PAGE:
Support women in open source and computing to close gender gap

The founder gap: Why we need more women in open source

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Look at the founders of any Internet startup, and you're almost certain to find an open source expert among them. Take Google, the biggest Internet success story of them all. Co-founders Larry Page and Sergey Brin built and ran their brand-new web indexing tool on servers running the open source operating system Linux—and still do, 13 years and several billion dollars in profits later. Pick an Internet startup—Facebook, Zynga, Groupon—and chances are you'll find open source software running on its servers (and an open source-savvy founder in the boardroom).

At the same time, women make up an estimated 2% of the open source community, far lower than the percentage of women in computing overall, estimated at around 20%. Is it any wonder that women founders are so rare in Internet-related startups, when many of the founders come from a population that is 98% male?

If we want to increase the number of women founding Internet startups, it is imperative that we close the "gender gap" in open source software.

And we do want more women founding startups: Study after study finds that startups (and corporations in general) with women in top management spend capital more wisely, succeed more often, and make more money in the long-term. Products and services built by more diverse teams are better. And it’s just plain fair: the billions in personal wealth that end up in founders’ pockets shouldn’t be limited to "white, male, nerds whove dropped out of Harvard or Stanford."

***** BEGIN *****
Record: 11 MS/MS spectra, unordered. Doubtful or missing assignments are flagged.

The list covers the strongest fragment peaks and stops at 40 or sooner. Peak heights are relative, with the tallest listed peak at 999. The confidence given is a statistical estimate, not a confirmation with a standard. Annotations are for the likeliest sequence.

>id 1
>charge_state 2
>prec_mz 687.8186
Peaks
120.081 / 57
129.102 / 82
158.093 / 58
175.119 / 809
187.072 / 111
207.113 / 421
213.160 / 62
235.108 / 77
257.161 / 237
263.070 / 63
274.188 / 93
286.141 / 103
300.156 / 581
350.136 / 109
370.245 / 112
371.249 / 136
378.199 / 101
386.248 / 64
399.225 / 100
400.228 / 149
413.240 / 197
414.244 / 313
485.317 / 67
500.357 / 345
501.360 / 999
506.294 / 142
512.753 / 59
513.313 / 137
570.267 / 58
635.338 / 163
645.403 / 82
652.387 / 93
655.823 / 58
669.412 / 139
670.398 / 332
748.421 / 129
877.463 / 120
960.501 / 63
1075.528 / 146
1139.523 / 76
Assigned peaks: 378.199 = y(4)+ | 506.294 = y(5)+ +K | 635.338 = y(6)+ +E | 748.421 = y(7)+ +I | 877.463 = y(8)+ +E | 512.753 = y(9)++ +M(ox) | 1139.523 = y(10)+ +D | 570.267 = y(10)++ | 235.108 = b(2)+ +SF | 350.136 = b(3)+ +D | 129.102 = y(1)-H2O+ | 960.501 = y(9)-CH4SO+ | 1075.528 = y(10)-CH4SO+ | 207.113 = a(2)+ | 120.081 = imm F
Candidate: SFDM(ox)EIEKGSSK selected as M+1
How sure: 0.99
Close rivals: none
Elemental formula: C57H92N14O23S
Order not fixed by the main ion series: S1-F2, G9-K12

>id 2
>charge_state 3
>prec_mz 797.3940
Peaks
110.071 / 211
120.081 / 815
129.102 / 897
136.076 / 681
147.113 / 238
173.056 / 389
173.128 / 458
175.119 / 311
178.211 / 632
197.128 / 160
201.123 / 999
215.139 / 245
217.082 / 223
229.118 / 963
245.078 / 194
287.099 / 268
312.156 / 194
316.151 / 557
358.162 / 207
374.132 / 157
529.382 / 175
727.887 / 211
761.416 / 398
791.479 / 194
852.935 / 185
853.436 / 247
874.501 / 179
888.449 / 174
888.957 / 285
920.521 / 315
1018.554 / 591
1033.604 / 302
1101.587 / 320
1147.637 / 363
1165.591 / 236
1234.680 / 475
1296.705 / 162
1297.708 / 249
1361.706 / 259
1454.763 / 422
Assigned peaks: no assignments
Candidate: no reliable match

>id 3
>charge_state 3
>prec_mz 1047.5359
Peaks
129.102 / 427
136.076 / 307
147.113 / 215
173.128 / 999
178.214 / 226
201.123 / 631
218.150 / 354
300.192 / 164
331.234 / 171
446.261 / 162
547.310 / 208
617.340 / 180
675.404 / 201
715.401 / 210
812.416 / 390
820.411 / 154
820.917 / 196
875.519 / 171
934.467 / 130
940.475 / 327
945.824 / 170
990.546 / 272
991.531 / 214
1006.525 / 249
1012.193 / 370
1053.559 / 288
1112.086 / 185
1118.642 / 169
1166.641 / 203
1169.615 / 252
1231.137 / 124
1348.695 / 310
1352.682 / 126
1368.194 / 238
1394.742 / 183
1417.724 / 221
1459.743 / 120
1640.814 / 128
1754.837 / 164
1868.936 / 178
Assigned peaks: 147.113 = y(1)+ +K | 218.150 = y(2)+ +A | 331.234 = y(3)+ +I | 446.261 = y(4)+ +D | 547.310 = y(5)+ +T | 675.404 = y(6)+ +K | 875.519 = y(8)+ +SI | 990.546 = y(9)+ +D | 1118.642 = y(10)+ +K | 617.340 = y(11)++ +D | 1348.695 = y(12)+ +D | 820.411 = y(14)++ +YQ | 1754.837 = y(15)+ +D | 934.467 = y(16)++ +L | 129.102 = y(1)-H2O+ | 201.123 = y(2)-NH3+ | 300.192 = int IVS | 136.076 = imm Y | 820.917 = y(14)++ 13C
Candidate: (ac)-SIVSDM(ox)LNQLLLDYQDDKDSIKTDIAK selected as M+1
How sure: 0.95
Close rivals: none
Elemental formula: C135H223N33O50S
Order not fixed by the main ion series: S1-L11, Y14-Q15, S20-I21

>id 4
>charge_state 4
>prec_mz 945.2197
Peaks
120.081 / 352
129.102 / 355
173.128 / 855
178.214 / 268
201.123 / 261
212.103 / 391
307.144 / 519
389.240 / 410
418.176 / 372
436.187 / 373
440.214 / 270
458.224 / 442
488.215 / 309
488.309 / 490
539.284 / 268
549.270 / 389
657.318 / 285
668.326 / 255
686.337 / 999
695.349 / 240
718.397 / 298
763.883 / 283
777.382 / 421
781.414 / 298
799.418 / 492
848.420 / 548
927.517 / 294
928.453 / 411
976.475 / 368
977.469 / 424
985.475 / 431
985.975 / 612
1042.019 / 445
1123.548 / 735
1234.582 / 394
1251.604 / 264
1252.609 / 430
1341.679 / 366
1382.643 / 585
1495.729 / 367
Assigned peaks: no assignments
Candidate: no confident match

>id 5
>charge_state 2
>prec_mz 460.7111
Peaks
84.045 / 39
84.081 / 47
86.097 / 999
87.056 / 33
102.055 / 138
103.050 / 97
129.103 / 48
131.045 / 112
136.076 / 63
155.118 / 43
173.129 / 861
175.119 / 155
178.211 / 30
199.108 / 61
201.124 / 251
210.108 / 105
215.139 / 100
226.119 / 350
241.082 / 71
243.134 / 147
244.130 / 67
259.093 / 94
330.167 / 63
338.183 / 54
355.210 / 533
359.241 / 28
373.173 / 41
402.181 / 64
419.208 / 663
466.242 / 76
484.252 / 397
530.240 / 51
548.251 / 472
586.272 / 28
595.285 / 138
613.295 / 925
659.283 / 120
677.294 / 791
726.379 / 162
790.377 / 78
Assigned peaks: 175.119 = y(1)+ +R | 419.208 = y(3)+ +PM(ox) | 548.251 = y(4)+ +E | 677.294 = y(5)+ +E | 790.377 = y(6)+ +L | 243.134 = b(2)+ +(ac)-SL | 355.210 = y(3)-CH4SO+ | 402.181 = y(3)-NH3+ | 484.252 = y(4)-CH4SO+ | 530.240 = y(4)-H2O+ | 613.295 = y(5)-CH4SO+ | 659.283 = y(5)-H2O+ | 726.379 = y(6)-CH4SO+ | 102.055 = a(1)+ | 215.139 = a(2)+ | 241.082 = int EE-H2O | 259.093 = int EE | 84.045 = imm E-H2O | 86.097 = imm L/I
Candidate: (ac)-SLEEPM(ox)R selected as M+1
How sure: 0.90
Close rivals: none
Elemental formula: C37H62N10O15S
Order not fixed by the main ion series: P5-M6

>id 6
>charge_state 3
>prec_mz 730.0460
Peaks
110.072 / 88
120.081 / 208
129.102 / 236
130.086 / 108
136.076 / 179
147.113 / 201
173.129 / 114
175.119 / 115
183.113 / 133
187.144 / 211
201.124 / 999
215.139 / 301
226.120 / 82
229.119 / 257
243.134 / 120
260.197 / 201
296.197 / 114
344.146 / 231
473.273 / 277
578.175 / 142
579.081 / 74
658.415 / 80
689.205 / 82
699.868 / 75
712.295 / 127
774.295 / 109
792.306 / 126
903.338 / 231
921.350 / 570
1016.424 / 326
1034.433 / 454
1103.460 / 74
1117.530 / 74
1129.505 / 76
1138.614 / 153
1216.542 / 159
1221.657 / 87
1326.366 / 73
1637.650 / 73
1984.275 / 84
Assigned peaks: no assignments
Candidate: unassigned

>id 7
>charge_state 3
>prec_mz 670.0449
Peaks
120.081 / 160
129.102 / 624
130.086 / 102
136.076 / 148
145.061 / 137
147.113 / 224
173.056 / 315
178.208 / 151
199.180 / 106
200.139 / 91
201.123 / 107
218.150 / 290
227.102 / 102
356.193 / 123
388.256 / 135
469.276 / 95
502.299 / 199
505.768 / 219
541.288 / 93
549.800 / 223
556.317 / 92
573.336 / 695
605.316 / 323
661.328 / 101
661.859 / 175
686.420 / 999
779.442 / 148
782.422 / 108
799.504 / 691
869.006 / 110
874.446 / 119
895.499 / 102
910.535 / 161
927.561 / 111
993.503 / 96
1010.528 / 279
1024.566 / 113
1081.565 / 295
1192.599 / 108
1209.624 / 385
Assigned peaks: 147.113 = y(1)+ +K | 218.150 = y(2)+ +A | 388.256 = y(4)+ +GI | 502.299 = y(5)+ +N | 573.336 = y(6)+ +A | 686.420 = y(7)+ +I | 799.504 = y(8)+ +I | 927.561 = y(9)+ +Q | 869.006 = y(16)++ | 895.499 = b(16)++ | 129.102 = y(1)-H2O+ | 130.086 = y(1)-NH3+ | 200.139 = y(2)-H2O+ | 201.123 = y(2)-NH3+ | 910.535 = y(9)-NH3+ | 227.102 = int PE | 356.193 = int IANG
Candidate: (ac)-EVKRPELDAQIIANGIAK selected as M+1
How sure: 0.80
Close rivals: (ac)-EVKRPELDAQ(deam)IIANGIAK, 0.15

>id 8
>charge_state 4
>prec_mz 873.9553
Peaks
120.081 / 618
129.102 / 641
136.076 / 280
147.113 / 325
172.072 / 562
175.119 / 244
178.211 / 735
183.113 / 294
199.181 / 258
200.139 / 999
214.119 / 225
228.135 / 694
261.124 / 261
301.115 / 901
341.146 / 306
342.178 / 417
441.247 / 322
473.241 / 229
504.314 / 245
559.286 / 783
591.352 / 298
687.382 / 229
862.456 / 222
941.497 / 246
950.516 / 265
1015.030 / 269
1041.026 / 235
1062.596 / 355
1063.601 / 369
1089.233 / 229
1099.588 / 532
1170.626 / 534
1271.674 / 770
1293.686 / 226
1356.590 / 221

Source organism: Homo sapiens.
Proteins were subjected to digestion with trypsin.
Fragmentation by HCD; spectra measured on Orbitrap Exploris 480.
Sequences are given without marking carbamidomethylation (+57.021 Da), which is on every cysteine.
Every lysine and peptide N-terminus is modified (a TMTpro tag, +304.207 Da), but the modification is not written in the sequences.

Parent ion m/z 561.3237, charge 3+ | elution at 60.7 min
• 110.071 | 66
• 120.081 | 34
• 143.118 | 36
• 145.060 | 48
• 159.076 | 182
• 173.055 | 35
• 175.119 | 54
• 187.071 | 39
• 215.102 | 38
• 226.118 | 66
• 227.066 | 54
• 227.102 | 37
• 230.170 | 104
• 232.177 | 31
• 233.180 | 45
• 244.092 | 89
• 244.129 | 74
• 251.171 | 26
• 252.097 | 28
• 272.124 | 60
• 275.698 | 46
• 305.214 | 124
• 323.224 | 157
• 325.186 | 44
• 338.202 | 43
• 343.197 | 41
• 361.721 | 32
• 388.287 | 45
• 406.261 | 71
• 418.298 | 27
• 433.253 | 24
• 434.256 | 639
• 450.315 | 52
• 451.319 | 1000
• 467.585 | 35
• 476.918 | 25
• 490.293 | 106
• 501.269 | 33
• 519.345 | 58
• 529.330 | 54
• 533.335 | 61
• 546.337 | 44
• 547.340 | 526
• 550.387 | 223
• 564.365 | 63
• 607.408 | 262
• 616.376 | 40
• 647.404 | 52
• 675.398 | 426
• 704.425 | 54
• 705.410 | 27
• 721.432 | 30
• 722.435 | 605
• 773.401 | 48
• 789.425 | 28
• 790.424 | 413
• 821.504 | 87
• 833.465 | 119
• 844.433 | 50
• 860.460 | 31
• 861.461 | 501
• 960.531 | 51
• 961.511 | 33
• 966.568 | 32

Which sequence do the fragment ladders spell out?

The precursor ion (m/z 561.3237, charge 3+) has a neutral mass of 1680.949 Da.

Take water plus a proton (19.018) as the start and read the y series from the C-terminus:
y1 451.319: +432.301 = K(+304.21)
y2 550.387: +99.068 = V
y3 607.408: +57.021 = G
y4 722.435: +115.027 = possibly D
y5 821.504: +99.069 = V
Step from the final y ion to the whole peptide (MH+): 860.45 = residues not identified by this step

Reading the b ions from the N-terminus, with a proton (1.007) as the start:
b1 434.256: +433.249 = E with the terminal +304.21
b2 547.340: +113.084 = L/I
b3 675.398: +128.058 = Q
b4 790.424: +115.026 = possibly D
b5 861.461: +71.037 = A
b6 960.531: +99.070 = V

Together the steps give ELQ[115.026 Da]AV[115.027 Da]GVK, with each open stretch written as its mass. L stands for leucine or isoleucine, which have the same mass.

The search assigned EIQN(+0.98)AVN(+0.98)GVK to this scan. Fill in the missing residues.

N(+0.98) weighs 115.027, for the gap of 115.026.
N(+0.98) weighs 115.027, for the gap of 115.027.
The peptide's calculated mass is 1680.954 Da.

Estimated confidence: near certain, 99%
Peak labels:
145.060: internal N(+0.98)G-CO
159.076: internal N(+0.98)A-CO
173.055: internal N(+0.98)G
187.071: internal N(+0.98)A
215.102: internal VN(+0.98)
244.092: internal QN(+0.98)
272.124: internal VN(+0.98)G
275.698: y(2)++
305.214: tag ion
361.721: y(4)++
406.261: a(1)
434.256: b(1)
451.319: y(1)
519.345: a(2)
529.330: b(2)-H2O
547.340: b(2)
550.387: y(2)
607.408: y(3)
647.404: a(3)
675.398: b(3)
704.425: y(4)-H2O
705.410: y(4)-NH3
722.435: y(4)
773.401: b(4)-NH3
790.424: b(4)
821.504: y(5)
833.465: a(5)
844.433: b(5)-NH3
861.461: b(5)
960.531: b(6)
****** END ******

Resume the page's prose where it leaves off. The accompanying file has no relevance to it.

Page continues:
What am I doing about it? Well, I quit my job as an open source developer and co-founded the Ada Initiative with Mary Gardiner, also an open source developer and feminist activist. Named after Ada Lovelace, the first computer programmer, the Ada Initiative is a non-profit dedicated to increasing the participation of women in open source software, Wikipedia, and other areas of open technology and culture. We work through education: teaching workshops, writing guides, giving free consulting, and more. We teach women skills for succeeding in open tech/culture, and men how to support women.

Want to help? Support the Ada Initiative through our current fundraising campaign and learn more about our work.

Originally posted on The Ada Initiative blog. Reposted under Creative Commons.

About the author

Valerie Aurora - Valerie Aurora is the Executive Director of the Ada Initiative and has over ten years of experience as both a Linux kernel developer and as an advocate for women in open source. She worked as an operating systems developer for several leading open source companies, including Red Hat, IBM, and Sun Microsystems. She designed, wrote code, and conducted research in the fields of file systems and networking. During the same period, she contributed over 5000 hours of volunteer time as a leading women